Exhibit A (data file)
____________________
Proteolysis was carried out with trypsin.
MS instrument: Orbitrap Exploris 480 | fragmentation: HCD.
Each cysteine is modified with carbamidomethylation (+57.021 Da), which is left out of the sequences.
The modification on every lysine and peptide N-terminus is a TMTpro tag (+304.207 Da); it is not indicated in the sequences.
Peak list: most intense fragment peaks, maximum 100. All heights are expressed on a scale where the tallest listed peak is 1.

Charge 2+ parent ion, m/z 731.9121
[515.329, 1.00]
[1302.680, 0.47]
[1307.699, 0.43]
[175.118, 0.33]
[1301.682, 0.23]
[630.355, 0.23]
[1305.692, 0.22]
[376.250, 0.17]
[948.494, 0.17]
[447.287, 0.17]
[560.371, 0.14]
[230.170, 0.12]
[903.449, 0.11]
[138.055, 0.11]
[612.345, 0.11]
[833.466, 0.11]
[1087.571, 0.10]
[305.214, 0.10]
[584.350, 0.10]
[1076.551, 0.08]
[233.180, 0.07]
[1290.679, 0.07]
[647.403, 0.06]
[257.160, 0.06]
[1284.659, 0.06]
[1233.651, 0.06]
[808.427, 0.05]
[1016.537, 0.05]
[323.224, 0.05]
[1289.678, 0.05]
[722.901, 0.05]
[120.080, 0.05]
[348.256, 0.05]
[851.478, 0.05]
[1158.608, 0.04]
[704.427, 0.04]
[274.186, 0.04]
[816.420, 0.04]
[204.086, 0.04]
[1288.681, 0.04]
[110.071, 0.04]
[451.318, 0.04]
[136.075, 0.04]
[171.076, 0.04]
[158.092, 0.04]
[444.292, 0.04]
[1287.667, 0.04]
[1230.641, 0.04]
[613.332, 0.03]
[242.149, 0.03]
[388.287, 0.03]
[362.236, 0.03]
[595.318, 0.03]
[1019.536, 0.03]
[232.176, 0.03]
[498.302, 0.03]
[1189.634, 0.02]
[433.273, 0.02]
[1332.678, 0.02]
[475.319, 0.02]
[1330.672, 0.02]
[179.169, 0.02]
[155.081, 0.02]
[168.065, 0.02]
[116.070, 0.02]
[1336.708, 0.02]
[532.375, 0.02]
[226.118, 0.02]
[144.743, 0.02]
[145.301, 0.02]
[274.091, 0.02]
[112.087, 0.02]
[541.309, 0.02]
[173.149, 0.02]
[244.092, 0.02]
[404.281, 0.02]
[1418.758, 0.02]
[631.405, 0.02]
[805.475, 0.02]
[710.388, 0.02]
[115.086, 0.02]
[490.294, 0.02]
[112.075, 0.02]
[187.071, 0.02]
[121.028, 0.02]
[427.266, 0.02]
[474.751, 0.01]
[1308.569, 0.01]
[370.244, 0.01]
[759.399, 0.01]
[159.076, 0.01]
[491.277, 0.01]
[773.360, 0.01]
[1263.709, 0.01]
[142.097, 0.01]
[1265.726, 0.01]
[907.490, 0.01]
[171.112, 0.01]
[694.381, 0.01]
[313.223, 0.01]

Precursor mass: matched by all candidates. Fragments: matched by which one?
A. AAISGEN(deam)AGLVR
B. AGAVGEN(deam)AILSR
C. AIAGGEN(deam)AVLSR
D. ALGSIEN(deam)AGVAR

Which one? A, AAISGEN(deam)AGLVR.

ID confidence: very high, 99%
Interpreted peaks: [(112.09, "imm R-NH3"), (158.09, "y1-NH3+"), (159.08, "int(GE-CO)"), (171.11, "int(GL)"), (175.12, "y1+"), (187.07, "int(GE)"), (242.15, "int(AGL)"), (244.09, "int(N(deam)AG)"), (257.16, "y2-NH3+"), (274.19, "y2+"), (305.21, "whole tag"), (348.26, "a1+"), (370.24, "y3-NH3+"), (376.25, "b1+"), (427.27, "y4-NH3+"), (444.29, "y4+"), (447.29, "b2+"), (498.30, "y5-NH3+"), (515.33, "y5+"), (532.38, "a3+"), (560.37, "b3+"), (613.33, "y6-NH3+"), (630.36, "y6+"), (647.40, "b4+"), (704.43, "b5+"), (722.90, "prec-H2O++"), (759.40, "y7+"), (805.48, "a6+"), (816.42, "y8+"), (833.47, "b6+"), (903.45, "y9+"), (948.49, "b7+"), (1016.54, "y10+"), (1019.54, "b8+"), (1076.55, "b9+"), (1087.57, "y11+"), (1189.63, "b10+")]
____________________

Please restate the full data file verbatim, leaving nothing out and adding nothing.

Proteolysis was carried out with trypsin.
MS instrument: Orbitrap Exploris 480 | fragmentation: HCD.
Each cysteine is modified with carbamidomethylation (+57.021 Da), which is left out of the sequences.
The modification on every lysine and peptide N-terminus is a TMTpro tag (+304.207 Da); it is not indicated in the sequences.
Peak list: most intense fragment peaks, maximum 100. All heights are expressed on a scale where the tallest listed peak is 1.

Charge 2+ parent ion, m/z 731.9121
[515.329, 1.00]
[1302.680, 0.47]
[1307.699, 0.43]
[175.118, 0.33]
[1301.682, 0.23]
[630.355, 0.23]
[1305.692, 0.22]
[376.250, 0.17]
[948.494, 0.17]
[447.287, 0.17]
[560.371, 0.14]
[230.170, 0.12]
[903.449, 0.11]
[138.055, 0.11]
[612.345, 0.11]
[833.466, 0.11]
[1087.571, 0.10]
[305.214, 0.10]
[584.350, 0.10]
[1076.551, 0.08]
[233.180, 0.07]
[1290.679, 0.07]
[647.403, 0.06]
[257.160, 0.06]
[1284.659, 0.06]
[1233.651, 0.06]
[808.427, 0.05]
[1016.537, 0.05]
[323.224, 0.05]
[1289.678, 0.05]
[722.901, 0.05]
[120.080, 0.05]
[348.256, 0.05]
[851.478, 0.05]
[1158.608, 0.04]
[704.427, 0.04]
[274.186, 0.04]
[816.420, 0.04]
[204.086, 0.04]
[1288.681, 0.04]
[110.071, 0.04]
[451.318, 0.04]
[136.075, 0.04]
[171.076, 0.04]
[158.092, 0.04]
[444.292, 0.04]
[1287.667, 0.04]
[1230.641, 0.04]
[613.332, 0.03]
[242.149, 0.03]
[388.287, 0.03]
[362.236, 0.03]
[595.318, 0.03]
[1019.536, 0.03]
[232.176, 0.03]
[498.302, 0.03]
[1189.634, 0.02]
[433.273, 0.02]
[1332.678, 0.02]
[475.319, 0.02]
[1330.672, 0.02]
[179.169, 0.02]
[155.081, 0.02]
[168.065, 0.02]
[116.070, 0.02]
[1336.708, 0.02]
[532.375, 0.02]
[226.118, 0.02]
[144.743, 0.02]
[145.301, 0.02]
[274.091, 0.02]
[112.087, 0.02]
[541.309, 0.02]
[173.149, 0.02]
[244.092, 0.02]
[404.281, 0.02]
[1418.758, 0.02]
[631.405, 0.02]
[805.475, 0.02]
[710.388, 0.02]
[115.086, 0.02]
[490.294, 0.02]
[112.075, 0.02]
[187.071, 0.02]
[121.028, 0.02]
[427.266, 0.02]
[474.751, 0.01]
[1308.569, 0.01]
[370.244, 0.01]
[759.399, 0.01]
[159.076, 0.01]
[491.277, 0.01]
[773.360, 0.01]
[1263.709, 0.01]
[142.097, 0.01]
[1265.726, 0.01]
[907.490, 0.01]
[171.112, 0.01]
[694.381, 0.01]
[313.223, 0.01]

Precursor mass: matched by all candidates. Fragments: matched by which one?
A. AAISGEN(deam)AGLVR
B. AGAVGEN(deam)AILSR
C. AIAGGEN(deam)AVLSR
D. ALGSIEN(deam)AGVAR

Which one? A, AAISGEN(deam)AGLVR.

ID confidence: very high, 99%
Interpreted peaks: [(112.09, "imm R-NH3"), (158.09, "y1-NH3+"), (159.08, "int(GE-CO)"), (171.11, "int(GL)"), (175.12, "y1+"), (187.07, "int(GE)"), (242.15, "int(AGL)"), (244.09, "int(N(deam)AG)"), (257.16, "y2-NH3+"), (274.19, "y2+"), (305.21, "whole tag"), (348.26, "a1+"), (370.24, "y3-NH3+"), (376.25, "b1+"), (427.27, "y4-NH3+"), (444.29, "y4+"), (447.29, "b2+"), (498.30, "y5-NH3+"), (515.33, "y5+"), (532.38, "a3+"), (560.37, "b3+"), (613.33, "y6-NH3+"), (630.36, "y6+"), (647.40, "b4+"), (704.43, "b5+"), (722.90, "prec-H2O++"), (759.40, "y7+"), (805.48, "a6+"), (816.42, "y8+"), (833.47, "b6+"), (903.45, "y9+"), (948.49, "b7+"), (1016.54, "y10+"), (1019.54, "b8+"), (1076.55, "b9+"), (1087.57, "y11+"), (1189.63, "b10+")]